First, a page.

classical educationWe live in a pathetically dumbed-down culture. Levels of literacy and numeracy plummet and levels of ignorance rise. Knowledge of the past disappears, its lessons unlearned, as the present shows its contempt for the wisdom of the ages and its sages. In short and in sum, and to put the matter bluntly, we live in an age that is characterized by the arrogance of ignorance, which knows nothing but is certain nonetheless that it is smarter than every age that preceded it.

Five minutes with Homer and Sophocles, or Plato and Socrates, could show us that we know less than we think, or, for that matter, five minutes with Dante or Shakespeare, or a few minutes with the inimitable Miss Austen. The problem is that we no longer spend any time with these paragons of wisdom, and we certainly don’t spend time with them at school, from which they have been unceremoniously banished.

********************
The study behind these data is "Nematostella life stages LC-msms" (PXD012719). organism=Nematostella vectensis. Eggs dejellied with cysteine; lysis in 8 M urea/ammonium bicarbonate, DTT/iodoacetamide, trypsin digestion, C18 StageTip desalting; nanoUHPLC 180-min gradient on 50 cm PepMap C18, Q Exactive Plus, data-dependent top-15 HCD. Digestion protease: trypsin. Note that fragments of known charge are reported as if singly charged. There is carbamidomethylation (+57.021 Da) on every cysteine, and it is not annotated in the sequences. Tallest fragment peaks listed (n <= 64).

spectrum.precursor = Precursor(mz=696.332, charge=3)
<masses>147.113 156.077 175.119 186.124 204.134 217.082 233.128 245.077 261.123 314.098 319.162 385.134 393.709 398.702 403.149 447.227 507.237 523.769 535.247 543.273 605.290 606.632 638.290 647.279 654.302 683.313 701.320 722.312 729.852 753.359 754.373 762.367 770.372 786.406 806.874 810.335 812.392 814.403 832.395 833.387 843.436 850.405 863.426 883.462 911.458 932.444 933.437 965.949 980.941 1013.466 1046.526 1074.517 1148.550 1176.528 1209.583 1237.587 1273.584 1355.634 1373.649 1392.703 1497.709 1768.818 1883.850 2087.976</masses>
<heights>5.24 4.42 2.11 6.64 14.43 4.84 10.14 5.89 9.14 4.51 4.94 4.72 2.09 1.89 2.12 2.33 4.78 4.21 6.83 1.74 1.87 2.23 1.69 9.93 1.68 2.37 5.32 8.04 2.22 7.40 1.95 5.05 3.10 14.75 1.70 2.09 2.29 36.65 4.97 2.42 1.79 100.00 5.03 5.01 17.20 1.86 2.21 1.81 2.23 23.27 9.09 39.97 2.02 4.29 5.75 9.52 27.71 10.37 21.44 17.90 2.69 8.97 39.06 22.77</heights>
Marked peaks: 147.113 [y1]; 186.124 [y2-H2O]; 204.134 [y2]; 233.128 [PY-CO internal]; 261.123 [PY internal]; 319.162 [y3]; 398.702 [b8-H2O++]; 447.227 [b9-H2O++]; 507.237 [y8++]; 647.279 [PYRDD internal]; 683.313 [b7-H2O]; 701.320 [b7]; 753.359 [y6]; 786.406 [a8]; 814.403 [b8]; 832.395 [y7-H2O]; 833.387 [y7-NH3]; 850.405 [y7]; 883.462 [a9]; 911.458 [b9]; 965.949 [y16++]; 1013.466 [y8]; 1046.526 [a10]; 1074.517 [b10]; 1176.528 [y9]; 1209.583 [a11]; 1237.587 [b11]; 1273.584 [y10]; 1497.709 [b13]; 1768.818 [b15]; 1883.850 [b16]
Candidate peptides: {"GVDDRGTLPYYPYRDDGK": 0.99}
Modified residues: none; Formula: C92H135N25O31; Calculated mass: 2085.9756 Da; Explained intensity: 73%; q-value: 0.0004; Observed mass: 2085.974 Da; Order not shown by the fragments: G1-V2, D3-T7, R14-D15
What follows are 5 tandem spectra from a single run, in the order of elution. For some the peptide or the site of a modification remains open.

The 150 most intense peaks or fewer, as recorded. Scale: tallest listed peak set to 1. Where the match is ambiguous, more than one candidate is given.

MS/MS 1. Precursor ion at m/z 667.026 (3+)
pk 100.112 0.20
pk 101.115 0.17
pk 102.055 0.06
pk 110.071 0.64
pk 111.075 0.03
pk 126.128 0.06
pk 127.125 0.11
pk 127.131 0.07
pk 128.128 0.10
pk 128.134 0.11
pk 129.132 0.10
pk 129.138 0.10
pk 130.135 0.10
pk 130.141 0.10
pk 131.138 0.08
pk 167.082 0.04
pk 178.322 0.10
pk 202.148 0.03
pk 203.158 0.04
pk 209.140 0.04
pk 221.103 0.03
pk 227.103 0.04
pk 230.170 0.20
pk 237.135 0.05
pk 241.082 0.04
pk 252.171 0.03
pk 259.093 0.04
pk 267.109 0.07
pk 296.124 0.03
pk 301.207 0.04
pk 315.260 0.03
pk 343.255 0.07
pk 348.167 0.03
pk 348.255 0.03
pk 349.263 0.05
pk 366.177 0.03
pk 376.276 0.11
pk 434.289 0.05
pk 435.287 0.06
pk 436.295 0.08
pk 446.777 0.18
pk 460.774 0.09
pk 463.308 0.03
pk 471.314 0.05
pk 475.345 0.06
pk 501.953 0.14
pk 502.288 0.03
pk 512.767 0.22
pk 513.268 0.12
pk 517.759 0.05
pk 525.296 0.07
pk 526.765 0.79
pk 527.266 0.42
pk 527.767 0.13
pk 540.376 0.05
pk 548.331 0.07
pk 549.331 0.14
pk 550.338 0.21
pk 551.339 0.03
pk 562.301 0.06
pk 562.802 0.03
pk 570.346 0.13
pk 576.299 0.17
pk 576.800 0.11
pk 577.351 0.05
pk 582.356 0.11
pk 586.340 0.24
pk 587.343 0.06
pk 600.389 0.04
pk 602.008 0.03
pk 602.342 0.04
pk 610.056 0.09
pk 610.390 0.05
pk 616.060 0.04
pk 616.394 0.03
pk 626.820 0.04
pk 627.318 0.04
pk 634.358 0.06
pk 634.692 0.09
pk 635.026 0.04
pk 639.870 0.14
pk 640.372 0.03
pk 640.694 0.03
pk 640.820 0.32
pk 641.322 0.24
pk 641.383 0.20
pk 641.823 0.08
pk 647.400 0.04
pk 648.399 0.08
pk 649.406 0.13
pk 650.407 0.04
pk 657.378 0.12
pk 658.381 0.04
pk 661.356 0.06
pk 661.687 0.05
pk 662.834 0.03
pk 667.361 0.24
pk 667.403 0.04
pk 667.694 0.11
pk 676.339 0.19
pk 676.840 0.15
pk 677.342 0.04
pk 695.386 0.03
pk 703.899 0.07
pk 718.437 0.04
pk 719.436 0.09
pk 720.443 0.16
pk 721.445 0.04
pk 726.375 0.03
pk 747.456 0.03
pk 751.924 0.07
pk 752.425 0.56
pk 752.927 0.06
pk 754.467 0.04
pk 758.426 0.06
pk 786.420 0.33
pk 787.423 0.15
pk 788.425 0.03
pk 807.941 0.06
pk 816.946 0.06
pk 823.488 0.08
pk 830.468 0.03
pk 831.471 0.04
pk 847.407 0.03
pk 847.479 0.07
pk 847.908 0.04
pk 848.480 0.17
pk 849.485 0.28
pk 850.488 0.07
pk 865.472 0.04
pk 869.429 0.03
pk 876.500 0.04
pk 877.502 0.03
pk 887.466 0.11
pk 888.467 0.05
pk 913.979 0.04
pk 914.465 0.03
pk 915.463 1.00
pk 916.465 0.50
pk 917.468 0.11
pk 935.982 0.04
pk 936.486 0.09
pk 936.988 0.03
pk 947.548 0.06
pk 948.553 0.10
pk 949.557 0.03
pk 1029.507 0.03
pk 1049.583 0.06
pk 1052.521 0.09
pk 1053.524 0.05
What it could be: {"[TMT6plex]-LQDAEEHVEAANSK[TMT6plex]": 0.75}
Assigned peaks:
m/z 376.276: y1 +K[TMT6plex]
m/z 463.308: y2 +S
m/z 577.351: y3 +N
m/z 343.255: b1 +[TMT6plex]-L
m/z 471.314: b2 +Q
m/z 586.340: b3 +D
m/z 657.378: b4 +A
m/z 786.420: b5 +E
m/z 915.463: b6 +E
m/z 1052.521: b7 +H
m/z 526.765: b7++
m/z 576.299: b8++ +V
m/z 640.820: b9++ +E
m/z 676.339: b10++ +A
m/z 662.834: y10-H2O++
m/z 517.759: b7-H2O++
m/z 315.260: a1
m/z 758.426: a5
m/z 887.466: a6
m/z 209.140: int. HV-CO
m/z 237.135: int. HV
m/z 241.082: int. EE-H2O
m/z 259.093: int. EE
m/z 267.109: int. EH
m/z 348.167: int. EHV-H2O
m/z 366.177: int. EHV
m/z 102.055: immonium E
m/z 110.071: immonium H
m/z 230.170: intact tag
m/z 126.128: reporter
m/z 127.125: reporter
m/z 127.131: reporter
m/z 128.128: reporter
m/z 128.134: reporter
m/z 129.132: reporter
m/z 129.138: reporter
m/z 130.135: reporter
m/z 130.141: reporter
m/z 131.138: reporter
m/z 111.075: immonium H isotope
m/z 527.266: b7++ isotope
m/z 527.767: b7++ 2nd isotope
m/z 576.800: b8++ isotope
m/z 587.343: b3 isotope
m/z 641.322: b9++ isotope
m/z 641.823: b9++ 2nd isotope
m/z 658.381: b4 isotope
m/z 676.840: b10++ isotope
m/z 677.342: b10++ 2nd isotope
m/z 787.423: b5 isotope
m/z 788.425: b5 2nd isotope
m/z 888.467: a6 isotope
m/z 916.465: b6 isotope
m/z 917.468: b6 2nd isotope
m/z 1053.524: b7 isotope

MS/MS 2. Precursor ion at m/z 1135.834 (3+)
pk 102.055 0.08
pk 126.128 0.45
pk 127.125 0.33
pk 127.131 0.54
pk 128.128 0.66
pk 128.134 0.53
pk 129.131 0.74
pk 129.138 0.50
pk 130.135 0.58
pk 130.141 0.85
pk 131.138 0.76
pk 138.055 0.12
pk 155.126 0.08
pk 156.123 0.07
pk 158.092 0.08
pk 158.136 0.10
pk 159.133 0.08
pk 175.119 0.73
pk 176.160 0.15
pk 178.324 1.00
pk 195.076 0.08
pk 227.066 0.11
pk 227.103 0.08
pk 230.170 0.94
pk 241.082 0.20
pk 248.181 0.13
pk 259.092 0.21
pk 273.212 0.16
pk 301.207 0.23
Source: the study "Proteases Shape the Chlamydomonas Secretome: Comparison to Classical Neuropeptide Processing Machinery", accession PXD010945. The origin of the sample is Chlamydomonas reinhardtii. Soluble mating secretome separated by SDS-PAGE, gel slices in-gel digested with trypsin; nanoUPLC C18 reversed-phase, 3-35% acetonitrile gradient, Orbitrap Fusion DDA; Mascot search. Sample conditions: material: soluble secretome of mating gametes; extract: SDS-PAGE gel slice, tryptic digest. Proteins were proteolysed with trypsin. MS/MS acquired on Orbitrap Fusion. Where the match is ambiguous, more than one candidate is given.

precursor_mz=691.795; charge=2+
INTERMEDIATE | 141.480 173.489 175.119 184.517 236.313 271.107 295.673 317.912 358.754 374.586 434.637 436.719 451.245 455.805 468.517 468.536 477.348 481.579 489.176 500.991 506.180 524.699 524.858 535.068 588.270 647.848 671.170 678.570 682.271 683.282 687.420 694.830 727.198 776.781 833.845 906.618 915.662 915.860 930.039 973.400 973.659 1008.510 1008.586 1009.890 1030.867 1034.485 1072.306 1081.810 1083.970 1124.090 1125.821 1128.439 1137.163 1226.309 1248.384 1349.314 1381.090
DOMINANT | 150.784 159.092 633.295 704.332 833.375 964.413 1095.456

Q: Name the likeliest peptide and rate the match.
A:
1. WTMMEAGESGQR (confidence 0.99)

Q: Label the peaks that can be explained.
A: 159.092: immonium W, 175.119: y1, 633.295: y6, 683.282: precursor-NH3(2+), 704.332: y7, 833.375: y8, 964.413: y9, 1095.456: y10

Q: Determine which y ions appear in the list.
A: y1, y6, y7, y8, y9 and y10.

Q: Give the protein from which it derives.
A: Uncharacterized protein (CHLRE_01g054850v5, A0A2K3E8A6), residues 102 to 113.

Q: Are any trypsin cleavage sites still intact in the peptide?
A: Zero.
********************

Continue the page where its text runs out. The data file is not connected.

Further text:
But there is good news on the horizon. As a latter-day Bob Dylan might say, the times they are a changing.

The past decade or so has seen a striking rise in the desire for real learning, rooted in the Great Books, and a hunger for real meat and gravitas instead of the thin gruel of relativist “relevance”.

One recent example at the University of Oklahoma illustrates this healthy hunger. A course in the Great Books which was described by those teaching it as “the hardest course you’ll ever take” has received “sky high” enrollment as students rose to the challenge. Inspired by a syllabus taught at the University of Michigan in 1941 by the British poet, W. H. Auden, the course requires 6,000 pages of reading: Aeschylus, Sophocles, Horace, Augustine, Dante, Shakespeare, Ben Jonson, Pascal, Racine, Blake, Goethe, Kierkegaard, Baudelaire, Ibsen, Dostoevsky, Rimbaud, Henry Adams, Melville, Rilke, Kafka and T. S. Eliot. And that’s not all. For good measure, the course also includes opera libretti from Gluck, Mozart, Beethoven, Wagner, Bizet and Verdi.